A foreign exchange broker watches a television (bottom) showing the Japanese yen's exchange rate against the U.S. dollar before the Finance Ministry intervened in the currency market while the current rate flashes above him in Tokyo September 15, 2010. Japan intervened in the currency market on Wednesday for the first time in six years, selling yen to stem a rise in the currency that is threatening a fragile economic recovery. REUTERS/Yuriko Nakao

After this week’s victory in a party leadership contest, Japanese Prime Minister Naoto Kan appeared to be stepping up efforts to wrench the country out of deflation by targeting the yen’s strength which has weighed on stock prices and corporate profits.

The Japanese Prime Minister told reporters that Wednesday’s intervention had some effect but the government was watching foreign exchange moves with a sense of urgency.

Aside from apparently acting alone, Japan faces the stiff task of trying to weaken the yen while other major central banks such as the U.S. Federal Reserve mull more steps to ease monetary policy, which could weigh on their currencies.

The dollar rose to 85.72 yen from its 15-year low beneath 83 yen, its biggest daily gain in nearly two years. It was last up 3.1 percent at 85.60 yen.


The Japanese currency’s rise had brought it closer to its record peak of 79.75 per dollar set in 1995, squeezing exporters’ profits, but Wednesday’s yen drop helped push Tokyo stock market’s Nikkei average up 2.3 percent.

It also pleased Japanese exporters, many of whom had expected the yen to average 90 per dollar this fiscal year.

“We applaud the move by the government and the Bank of Japan to correct the yen’s strength,” Japan’s No. 2 automaker Honda Motor Co said in a statement.

Honda has penciled in 87 yen per dollar in its estimates for the fiscal year to March 2011.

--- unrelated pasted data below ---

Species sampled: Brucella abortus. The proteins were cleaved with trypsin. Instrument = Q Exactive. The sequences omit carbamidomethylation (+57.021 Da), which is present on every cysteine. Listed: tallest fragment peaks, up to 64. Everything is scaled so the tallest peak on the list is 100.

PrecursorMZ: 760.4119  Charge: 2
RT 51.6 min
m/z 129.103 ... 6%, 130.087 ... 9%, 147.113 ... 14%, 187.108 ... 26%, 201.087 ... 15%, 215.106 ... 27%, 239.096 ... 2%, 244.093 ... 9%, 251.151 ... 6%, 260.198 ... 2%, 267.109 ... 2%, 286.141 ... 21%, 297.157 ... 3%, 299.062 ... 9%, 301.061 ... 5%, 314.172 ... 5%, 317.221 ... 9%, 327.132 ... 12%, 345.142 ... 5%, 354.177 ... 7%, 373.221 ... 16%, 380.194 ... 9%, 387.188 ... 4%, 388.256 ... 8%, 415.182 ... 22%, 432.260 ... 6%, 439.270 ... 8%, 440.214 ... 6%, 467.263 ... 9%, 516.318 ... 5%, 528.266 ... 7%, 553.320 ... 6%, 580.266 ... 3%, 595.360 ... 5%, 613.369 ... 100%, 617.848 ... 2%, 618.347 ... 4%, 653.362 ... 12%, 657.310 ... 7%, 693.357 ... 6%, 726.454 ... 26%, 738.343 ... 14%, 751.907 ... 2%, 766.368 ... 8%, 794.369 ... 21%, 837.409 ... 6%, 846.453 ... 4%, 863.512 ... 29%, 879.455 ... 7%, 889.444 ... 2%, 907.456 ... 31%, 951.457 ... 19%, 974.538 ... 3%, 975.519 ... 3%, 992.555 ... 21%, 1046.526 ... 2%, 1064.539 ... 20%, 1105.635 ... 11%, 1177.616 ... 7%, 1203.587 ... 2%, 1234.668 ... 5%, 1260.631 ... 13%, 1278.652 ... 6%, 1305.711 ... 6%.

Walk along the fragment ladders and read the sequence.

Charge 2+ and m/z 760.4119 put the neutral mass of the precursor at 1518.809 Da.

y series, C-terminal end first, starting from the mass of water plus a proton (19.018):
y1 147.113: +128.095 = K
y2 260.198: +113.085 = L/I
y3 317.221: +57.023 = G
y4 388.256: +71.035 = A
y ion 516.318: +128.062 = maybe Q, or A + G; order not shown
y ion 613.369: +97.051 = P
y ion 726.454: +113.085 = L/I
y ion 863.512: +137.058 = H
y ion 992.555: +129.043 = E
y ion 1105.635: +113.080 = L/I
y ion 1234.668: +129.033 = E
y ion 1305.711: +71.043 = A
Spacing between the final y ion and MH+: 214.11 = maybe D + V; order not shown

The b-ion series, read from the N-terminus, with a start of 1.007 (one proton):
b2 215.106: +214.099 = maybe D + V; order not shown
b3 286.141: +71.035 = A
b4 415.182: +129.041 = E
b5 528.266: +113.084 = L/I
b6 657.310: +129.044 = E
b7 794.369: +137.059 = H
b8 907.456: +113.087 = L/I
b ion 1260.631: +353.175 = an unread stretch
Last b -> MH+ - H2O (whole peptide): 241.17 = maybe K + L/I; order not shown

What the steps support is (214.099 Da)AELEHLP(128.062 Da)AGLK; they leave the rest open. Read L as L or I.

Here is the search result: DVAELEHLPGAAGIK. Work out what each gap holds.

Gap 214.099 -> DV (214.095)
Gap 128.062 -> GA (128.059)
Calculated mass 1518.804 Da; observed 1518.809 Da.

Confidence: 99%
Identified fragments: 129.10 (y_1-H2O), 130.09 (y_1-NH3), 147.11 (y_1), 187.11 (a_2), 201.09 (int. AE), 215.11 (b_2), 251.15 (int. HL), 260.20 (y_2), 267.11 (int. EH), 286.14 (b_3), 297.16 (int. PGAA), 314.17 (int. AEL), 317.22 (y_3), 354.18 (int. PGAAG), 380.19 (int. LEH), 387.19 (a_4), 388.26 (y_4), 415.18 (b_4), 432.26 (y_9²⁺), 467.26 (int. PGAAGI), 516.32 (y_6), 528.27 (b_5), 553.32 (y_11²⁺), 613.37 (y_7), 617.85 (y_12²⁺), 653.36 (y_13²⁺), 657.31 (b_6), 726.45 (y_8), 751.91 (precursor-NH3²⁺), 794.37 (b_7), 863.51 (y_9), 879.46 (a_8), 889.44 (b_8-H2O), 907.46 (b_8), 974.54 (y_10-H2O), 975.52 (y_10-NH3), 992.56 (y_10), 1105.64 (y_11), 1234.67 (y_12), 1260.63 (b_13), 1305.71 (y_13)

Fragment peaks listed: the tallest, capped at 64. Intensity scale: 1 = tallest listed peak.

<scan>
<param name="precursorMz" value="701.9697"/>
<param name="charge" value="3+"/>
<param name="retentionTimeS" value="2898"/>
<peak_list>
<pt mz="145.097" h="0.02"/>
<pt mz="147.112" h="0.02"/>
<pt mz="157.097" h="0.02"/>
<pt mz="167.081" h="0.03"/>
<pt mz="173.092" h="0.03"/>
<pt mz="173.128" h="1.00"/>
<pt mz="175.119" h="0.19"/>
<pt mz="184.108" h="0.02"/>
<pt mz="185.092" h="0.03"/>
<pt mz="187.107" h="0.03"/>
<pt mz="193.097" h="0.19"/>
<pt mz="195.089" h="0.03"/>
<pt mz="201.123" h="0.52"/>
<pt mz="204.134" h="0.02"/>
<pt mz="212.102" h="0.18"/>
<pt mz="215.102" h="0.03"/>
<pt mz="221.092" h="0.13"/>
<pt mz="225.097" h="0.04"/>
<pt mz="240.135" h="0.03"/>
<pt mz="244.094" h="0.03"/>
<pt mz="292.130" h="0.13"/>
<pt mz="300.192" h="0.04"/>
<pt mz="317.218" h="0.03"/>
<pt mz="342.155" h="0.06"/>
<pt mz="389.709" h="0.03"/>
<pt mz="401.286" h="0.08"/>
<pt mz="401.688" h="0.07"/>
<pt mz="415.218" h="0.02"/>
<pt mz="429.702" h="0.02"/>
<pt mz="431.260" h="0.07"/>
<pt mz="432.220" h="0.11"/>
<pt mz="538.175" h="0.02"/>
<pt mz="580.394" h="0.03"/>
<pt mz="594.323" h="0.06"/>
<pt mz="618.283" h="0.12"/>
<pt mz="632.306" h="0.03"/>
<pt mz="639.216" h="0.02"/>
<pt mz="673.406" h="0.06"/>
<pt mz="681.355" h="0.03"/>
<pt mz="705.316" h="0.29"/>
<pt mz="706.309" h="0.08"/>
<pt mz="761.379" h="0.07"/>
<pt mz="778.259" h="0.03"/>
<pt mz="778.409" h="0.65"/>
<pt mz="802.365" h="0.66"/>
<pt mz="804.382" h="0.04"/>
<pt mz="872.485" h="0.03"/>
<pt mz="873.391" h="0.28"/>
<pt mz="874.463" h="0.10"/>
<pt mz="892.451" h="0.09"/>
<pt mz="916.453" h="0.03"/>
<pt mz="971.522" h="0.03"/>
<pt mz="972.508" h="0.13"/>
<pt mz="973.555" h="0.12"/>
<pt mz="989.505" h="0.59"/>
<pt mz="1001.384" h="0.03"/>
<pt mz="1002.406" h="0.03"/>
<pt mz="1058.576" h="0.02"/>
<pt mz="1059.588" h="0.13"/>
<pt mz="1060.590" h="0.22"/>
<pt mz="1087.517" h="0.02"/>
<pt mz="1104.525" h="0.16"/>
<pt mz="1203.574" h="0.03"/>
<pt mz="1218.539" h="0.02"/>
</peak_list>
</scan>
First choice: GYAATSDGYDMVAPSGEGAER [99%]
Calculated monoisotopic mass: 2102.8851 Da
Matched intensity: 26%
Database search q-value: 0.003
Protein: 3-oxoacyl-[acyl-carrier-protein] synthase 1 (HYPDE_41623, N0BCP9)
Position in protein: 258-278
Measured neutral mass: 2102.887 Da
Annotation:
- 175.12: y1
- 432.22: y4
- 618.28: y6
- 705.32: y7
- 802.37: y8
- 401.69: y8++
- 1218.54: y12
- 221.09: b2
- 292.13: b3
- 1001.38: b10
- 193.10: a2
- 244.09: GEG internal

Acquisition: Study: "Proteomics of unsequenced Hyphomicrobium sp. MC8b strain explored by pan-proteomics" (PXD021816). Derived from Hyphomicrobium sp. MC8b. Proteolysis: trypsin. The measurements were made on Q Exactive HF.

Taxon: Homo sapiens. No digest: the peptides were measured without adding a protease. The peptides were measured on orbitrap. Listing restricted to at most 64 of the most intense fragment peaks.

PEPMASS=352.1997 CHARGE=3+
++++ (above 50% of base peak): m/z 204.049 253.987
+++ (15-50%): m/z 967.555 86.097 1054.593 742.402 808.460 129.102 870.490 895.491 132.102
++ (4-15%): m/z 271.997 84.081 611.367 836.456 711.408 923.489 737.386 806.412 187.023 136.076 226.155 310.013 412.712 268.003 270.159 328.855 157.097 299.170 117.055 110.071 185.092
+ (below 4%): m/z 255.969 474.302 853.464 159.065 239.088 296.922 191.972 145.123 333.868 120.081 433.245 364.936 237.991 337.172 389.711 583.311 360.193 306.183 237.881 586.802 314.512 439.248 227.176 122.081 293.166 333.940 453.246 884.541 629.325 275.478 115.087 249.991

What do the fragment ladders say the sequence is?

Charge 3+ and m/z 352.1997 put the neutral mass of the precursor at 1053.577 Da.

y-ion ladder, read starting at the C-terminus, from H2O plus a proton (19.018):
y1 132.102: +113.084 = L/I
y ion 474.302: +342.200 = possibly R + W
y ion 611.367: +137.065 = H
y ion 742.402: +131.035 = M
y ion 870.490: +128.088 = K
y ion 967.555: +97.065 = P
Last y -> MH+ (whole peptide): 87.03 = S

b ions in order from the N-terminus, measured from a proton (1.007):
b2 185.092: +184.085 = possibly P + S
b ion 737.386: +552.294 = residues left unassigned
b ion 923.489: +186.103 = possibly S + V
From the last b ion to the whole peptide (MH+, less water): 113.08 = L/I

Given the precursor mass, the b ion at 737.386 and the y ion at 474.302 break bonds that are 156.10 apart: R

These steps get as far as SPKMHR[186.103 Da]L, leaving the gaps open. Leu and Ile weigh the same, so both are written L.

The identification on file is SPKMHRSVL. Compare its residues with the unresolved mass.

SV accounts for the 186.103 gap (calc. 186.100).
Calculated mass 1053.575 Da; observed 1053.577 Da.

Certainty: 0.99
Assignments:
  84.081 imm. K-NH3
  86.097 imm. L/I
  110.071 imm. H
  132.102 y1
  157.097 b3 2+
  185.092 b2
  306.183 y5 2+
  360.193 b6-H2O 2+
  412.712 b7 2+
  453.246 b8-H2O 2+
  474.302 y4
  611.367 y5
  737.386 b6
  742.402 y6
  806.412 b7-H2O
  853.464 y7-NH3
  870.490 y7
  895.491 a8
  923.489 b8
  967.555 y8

Billionaire financier George Soros said Japan was right to act to bring down the value of the yen.

“Certainly, they are hurting because the currency is too strong so I think they are right to intervene,” Soros said at a Reuters Newsmaker event.

Japanese Finance Minister Yoshihiko Noda, who will reportedly keep his post after a cabinet reshuffle, indicated Tokyo acted alone. Noda said he was in contact with authorities overseas, and analysts expected Japan to be spared international criticism.

Unlike previous forays, the Bank of Japan will not drain the money flowing into the economy as a result of the yen selling, sources familiar with the matter said.

That indicated the central bank plans to use the sold yen as a monetary tool to boost liquidity and support the economy.

Authorities that sell their own currencies to weaken them often issue bills to “sterilize” the funds and keep the excess money from becoming inflationary. In Japan’s case, it wants to promote inflation since the economy has been dogged by deflation for much of the past decade.

Reporting by Tokyo newsroom; Additional reporting by Tara Joseph Hui in Hong Kong, Doug Palmer and Paul Eckert in Washington; Writing by Kevin Plumberg and Emily Kaiser; Editing by Mike Peacock and Neil Stempleman